Although these changes came as a surprise, the administration of MC has been looking at making them for the past two years. 

“We felt that this was the right move at the right time for Mississippi College,” said Dr. Jonathan Ambrose, Dean of Students. The administration at MC continually looks at projections for the next several years and makes decisions that will be best for the institution as they move to their future goals. They evaluate the students’ wants and needs in conjunction with their vision of what MC should be to make these big decisions.

“We believe in an idea of creating community through curriculum,” Ambrose said. MC’s residential policy requires students to live on campus or with their legal guardian until they are 22 in order to retain institutional aid. The reason for this is to create the feeling in students that MC is their home and the people within their dorm are their family. The connections made between students during their years at college, especially their freshman year, fosters community within the school. 

One of the ways the administration is hoping to accomplish this is through the co-ed lobby space. Over winter break the lobbies in the dorms were thoroughly renovated with new paint, lighting, and furniture. Julie Kerr, director of Residence Life, said, “I don’t want beautiful lobbies with no students in them, so we started tossing around the idea of how we are doing our housing.”  Several students have voiced concerns that MC’s campus has very few places for students to study or hang out together at any time of day. Making the changes to the dorms to have co-ed lobbies will provide students with a space to be together to watch movies, meet with their study group, and more.

Another way that Residence Life will attempt to create connections across the classes of the students is in the new mentoring program. “If you’re passionate about living with freshmen and being a part of that community, we want you there,” Kerr said. Upperclassmen will be able to live with freshmen and be a helper, encourager, and listener whenever the freshman need them. Freshmen look up to upperclassmen because they are a little bit older and have been in college longer, so this program will bring them together.

Students are encouraged to voice their concerns to the school. One major concern that has been circulating is whether the proximity of guys and girls will create more opportunities for sneaking into dorms. Kerr said in response that a few years ago Gunter and Hederman housed freshmen and “we actually saw a decrease in our number of visitation type violations or warnings that the RAs were giving because we gave the students a space to hang out, co-ed, in the lobby together.” She also explained that they are going to add ID scanners so that there will not be easy access between male and female halls. 

There has also been disappointment over New Men’s no longer housing upperclassmen. However, incoming Honors students may decide that they would rather live with the rest of the freshman in nicer dorms and possibly open up more space in the pods for upperclassmen. Ambrose and Kerr recognize the frustrations that this decision can cause and want students to have these conversations with them.

Both Ambrose and Kerr have stated that they are “really excited” for these changes and their effects on life at MC and hope students will be too.

Flying Away From Extremism With Both Wings/by Kyle Hamrick

F. Scott Fitzgerald believed a good way to test one’s mind is to hold two opposite ideas before the other and try to continue functioning as normal. 

My mind, hopefully in a similar fashion, is occupied with two things: the recent vote not to convict former President Donald Trump of inciting the Capitol riot on Jan. 6, and how this country can move forward from political extremism. Here are the facts, and the solution that follows from them.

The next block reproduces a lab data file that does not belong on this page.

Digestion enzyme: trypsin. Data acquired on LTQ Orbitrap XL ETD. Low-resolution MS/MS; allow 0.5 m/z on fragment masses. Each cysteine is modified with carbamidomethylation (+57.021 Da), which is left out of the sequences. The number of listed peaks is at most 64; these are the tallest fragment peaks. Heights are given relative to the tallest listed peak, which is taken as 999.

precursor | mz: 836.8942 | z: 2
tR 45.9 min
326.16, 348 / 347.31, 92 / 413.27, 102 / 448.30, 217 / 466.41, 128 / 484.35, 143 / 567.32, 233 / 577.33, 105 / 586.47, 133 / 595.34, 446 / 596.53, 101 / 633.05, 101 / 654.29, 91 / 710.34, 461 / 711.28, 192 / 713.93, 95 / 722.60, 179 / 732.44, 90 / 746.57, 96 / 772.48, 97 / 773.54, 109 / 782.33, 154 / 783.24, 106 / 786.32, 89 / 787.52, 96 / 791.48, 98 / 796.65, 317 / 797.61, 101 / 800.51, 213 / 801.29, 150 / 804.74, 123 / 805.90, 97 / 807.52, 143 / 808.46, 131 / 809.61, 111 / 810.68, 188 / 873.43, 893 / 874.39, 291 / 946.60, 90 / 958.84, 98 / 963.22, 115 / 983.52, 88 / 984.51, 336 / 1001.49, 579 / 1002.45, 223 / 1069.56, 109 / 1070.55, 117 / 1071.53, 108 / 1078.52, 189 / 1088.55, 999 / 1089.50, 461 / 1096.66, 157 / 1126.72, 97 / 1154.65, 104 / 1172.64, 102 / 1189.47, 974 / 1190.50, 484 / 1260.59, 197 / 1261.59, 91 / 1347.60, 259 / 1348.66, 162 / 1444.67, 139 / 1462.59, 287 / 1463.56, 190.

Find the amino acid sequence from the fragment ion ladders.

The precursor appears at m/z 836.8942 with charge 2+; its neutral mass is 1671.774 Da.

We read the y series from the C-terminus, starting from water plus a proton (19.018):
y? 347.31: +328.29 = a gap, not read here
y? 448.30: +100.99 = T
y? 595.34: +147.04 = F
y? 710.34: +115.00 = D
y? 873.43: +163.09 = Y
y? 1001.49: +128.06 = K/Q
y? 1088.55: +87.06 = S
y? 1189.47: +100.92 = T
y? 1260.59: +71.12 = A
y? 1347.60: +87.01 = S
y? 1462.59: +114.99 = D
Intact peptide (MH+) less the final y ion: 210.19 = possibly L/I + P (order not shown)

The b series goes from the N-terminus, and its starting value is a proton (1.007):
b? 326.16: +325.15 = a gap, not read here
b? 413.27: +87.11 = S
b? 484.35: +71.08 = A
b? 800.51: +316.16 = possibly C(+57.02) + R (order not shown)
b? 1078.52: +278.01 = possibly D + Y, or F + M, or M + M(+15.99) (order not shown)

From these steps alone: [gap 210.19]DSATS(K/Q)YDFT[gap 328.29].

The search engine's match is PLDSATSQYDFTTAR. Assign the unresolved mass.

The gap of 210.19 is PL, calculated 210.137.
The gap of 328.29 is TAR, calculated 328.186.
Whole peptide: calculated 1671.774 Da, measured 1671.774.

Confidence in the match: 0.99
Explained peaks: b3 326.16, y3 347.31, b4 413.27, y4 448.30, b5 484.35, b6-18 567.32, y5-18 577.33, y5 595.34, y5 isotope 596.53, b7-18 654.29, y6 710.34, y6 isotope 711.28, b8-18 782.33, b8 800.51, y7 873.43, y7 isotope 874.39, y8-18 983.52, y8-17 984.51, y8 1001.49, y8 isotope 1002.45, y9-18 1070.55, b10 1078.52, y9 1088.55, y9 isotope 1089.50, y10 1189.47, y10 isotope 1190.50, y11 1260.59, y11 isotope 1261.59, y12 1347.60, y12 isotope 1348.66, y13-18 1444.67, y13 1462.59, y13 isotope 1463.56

Trump made history as the first president to face impeachment twice; now, he has made history again as the first president to evade impeachment twice. 

Some may see that sentence as a credit to the man’s political record, that the indefatigable Trump has beaten the rap and won the day from the Washington establishment once again.

I, however, see nothing of which to be proud. How can a president be impeached twice in one year? Most importantly, how can a president whose rhetoric against our nation’s democratic election dripped with lies and incited individuals to attack our seat of government escape punishment for his actions?

With help from members of the Republican party, who seem to have no problem with populism and immoderation, Trump was not convicted by a two-thirds majority in the Senate, even though the final vote was 57-43 in favor of finding him guilty.

If seven Republicans had not crossed the aisle in favor of conviction, the vote would have been tied along party lines. I believe they were right in breaking with their party mandate to protect and defend the President of the United States, because they demonstrated they could survey the evidence presented before them and draw their own conclusions. If they had stuck with their party, the vote would have been a perfect (read flawed) polar split.

And that is the other problem. Nowadays it seems that the extremists on the left and the right have all the power, and the American people are trapped in a Newton’s cradle of political ideology that ricochets back and forth every election cycle. 

How can a nation founded “by the people, for the people” survive when it only hears perspectives from five percent of the population on the far left and five percent of the population on the far right?

We must run our government with a sense of moderation and of decency. We should certainly make stands for what is right, and we should never forget to consider all sides before we act.

We as a nation must reform together as citizens of a democratic republic, united around the things we have in common and acknowledging the things that make us different. We can only continue the mission we began with the ratification of our Constitution 232 years ago if we come together around the ideas which made us unique.